Paul Kitching, R.I.P.

A loss. His restaurant, Juniper, was the first Michelin starred meal we ever ate. And the first with a very small plates tasting menu - yes, we did seriously consider stopping to get a bag of chips on the way home.


I only started writing about our restaurant meals in 2007 so have no record of the first meal at Juniper that I refer to above, which will have been 2005/6. Our last meal was in 2008, just before it closed, and it was, frankly, a shadow of its former self. Gone was the long tasting menu (not altogether a bad thing). I don’t seem to have posted it to eGullet, where I played for some time, so it must have been to the late Chowhound. Anyway, for the sake of posterity, here’s what I did write back in 2008.

It’s a couple of years since we were last at the Manchester area’s only Michelin starred place but thought we better get in there before Paul Kitching leaves for Edinburgh at the end of April. Cuisine is of the wacky Heston-esque variety – plenty of foams and odd flavour matchings.

I have the memory skills of a gerbil and in the absence of either an online menu or a real one that I could take away for reference, the following underplays the wackiness of some of the combinations.

However, tables are already set with a small dish of olives and another of those Japanese rice cracker thingies that posh restaurant serve instead of Walker’s crisps. Menus were perused – three starters and three mains, plus a “special” on each course. Orders were placed and, in due course, a shot glass amuse arrived – grape juice with smoked bacon. There were a couple of more solid bits in the bottom of the glass – a bit of gherkin and something else.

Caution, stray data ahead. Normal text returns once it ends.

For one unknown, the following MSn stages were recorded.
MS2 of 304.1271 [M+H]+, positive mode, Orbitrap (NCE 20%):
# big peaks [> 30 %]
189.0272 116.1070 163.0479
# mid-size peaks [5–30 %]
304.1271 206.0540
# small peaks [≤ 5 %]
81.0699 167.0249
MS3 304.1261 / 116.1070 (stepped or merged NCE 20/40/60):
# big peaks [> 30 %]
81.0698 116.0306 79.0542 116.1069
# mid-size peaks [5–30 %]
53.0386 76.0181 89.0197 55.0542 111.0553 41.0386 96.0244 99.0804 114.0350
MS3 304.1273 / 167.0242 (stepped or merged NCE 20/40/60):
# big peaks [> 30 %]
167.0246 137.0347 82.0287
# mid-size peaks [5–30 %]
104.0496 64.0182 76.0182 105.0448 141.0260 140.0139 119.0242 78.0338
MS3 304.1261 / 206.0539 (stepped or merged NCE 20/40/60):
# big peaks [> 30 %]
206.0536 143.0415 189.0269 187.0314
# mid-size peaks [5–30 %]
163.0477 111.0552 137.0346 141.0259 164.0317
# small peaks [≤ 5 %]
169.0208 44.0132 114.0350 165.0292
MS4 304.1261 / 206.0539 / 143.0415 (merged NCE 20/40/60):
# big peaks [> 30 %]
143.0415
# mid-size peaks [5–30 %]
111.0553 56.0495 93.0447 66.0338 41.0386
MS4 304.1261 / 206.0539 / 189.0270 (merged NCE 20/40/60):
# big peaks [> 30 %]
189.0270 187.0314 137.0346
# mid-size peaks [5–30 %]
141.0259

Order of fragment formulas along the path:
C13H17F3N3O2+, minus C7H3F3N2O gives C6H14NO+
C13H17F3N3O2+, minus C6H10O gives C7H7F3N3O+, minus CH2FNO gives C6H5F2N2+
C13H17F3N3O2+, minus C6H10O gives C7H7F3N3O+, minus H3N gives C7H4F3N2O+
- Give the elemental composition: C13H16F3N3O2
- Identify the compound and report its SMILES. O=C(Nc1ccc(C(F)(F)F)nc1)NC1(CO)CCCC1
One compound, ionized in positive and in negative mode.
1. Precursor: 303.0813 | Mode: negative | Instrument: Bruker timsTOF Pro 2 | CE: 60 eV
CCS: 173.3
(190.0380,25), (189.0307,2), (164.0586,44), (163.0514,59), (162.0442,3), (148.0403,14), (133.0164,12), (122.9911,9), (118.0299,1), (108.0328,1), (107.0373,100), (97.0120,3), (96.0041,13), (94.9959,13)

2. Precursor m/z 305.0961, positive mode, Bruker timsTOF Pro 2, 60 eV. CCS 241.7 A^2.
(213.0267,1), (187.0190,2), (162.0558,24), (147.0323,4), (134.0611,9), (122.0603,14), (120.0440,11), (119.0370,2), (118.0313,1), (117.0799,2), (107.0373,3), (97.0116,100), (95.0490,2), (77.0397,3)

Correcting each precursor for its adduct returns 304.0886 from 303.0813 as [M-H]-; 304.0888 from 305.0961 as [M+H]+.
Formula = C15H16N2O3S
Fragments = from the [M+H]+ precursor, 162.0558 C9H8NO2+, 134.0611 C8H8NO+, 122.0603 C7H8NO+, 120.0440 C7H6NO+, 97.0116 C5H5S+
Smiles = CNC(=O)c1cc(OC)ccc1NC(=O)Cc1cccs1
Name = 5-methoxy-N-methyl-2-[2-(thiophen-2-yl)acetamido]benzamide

My starter was described as “scallops” - surely then a contravention of the Trade Descriptions Act to serve a single scallop. It came with pastrami, wild rice and nuts – the nuts adding to the sweetness of the scallop and providing a good change of texture. I liked this.

Herself’s starter was a cream cheese and chive risotto with black truffle. Described as “perfect” - and herself knows her risottos. She then had the “surf & turf” – a slow cooked fillet with white asparagus, smoked salmon puree, sliced trout and a kipper glaze. There were also cashew nuts and couple of slivers of crisped root veg. An interesting dish with no single flavour overpowering – but also one where no single flavour shone through. Meat was a disappointing in flavour.

My main was lamb – rump, breast and merguez with peas and cashew nuts (again). This was extremely underwhelming. And the very deep bowl in which it was served made it a damn nuisance to eat.

Things bucked up with pre-dessert. Shot glass of mango and cornflake milk with berry and Lovehearts – provided with straw so you could noisily suck up the Loveheart grain. Brilliant combination and good fun. Regular readers will know I am a passionate advocate of north west produce – so a tad disappointing that the Lovehearts were the only identified local item on the whole menu.

Mrs H then had an excellent lemon curd tart – good crisp pastry, very lemony filling. I had a trio of desserts – a savoury cheesecake (that wasn’t , it was sweet and very nice), a crème brulee with apple and a veg that I can’t recall (and couldn’t taste) and a winter trifle (with tomato). I enjoyed these and whilst the actual descriptions sounded most wacky, they proved to be just good non-wacky desserts. We finished with good coffee and petits fours (sliver of custard tart and truffles).

We’d had an aperitif, Mrs H had a half bottle of a nice Burgundy and we’d had a bottle of water. Bill, with service (which had been excellent), came to just under £150.

Glad we’ve been. No-one else in the area has been cooking in this style. However, wouldn’t be in a rush to go back - although we will when the new chef is in place – just to see.